Vishakapatnam – The Steel City is a city in Andra Pradesh currently termed as the port city of India. Before this, the city has witnessed a gamut of change in power since the 5th and 6th centuries. Set along the river Godavari, the city of Vishakhapatnam is ruled by the seven dynasties. The Kalingas during the 7th century, the Chalukyas during the 8th century, the Cholas, the Qutb Shahis of Golconda, the Mughal Empire, and the Nizams of Hyderabad. Evolving since the city has also been influenced by the French and British invaders thereby becoming a prime district of the Madras Presidency. Before that, the city invested in establishing significant industries such as Hindustan Shipyard Limited, Vizag Street, etc. Set along a prime water body, with a golden history of power and settlement, Visakhapatnam has witnessed a significant spike as an industrial hub for India’s economic liberalization in the early 1990s. 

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City of Vishakapatnam, Steel City ( Source: ©

The article follows specific examples from the list of Intach – Visakhapatnam Chapter, representing the exclusive features of built forms erected in the city over centuries. 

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Stepwells of Bavikonda ©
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Stepwells of Bavikonda ©

Bavikonda | Steel City

Located 16kms from the city, Bavionda is a reminder of the Buddhist influence in Vishakhapatnam. Sitting on a height of 130m from the mean sea level Bacikonda is a complex with numerous step-wells harvesting rainwater. Due to the location of Vishakapatnam, the port city hosts rainfall for the better part of a year. To preserve the rainwater, the Buddhist monks during the 6th century constructed these step wells. A gold mine for the archaeologists, the site reveals several artifacts and remains of the Buddhist times when the step-wells when excavated. The prime remnants included coins, tiles, pottery, and a bone which is believed to be that of Lord Buddha. The complex is home to several buddhis monasteries, stupas, and ancient wells that play the main attractions for the history admirers.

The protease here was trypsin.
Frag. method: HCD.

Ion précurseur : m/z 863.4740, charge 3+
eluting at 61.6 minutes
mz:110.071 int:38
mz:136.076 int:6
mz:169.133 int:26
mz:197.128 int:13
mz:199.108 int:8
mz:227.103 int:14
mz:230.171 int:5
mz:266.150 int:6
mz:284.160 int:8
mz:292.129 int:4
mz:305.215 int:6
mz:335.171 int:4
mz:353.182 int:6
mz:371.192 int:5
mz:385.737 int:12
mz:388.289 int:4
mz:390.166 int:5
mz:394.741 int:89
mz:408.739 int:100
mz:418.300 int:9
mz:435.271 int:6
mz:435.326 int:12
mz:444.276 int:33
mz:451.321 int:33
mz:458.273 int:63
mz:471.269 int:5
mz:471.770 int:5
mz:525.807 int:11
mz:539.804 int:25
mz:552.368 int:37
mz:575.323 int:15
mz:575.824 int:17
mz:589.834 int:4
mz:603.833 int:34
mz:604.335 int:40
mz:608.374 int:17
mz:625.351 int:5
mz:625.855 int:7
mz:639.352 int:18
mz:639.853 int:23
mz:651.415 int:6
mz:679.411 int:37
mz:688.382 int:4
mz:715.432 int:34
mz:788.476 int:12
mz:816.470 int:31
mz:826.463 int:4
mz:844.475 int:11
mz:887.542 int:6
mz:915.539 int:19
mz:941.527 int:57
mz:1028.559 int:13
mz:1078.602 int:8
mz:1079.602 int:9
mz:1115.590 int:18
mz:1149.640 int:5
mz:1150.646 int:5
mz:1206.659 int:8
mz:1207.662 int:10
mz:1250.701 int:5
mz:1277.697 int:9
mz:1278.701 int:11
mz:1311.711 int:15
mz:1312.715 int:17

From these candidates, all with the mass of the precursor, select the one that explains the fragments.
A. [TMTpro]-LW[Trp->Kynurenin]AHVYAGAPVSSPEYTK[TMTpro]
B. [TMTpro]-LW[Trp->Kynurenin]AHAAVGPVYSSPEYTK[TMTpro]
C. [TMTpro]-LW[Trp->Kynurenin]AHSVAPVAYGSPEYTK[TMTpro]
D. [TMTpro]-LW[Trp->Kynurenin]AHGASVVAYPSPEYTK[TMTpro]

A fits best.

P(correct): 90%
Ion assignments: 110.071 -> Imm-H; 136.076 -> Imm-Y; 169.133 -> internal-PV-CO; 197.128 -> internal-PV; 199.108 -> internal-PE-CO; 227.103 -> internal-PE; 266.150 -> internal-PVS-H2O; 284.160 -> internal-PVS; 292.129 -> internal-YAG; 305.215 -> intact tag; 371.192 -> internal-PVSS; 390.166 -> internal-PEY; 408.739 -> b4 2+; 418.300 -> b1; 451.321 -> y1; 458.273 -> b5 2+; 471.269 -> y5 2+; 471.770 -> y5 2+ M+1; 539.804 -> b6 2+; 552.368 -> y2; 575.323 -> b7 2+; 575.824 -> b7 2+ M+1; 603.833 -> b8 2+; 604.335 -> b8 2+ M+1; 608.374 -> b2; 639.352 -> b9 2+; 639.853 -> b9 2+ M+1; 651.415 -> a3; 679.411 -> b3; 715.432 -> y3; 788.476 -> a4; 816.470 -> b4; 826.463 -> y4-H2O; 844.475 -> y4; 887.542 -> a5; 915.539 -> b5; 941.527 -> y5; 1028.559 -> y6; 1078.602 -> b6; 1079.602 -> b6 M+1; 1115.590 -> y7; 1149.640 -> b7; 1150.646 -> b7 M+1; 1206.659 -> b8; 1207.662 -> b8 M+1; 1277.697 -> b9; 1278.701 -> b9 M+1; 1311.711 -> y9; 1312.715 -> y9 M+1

Siva (Dharmalinga) Temple

Dedicated to Lord Shiva, the Dharmalinga temple was built on the foothills at Panchadaria in Dharapalem Village. The temple follows the standard plan of the Dravidian temples in the south. The inviting entrance with a mandapa, followed by the central maha mandapa, kitchen, yagamandapa, kalyanamandpa followed by the exit. As a representation of the Dravidian style, the columns of this temple represent the grandeur of the eastern Chalukyas of the 15th Century with detailed inscriptions. 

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St Aloysius Church ©

St. Aloysius Church | Steel City

The church is a structure built on the Aloysius school with a rectangular plan. Following the Christian church traits, the church has a double-height nave flanked with linear aisles on either side. The structure is done in stone masonry crowned with an elaborate buttress. The alter in a semi-octagonal bay is created at the end of the nave with gothic arches in the background functioning as natural ventilators for the structure. The stone arches set at the top of circular stone columns support the jack arch roof of the church marking the significant character of the historic style of architecture in Vishakhapatnam. 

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St. John’s Church ©

St. John’s Church

Emitting an English residential and institutional influence, the church consists of several architectural elements. The Anglican dome, big round pillars, the entrance flanked by a corbelled stone arch represents the contemporary era. Keeping the typical Madras roofing intact, the preservers have restored the built form in the best way possible. Using the teak wood from Burma intricately carved Alter from Britain and glass paintings from Europe, the architects have managed to keep the Anglian construction alive in Vishakapatnam.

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Mrs. A.V.N College ©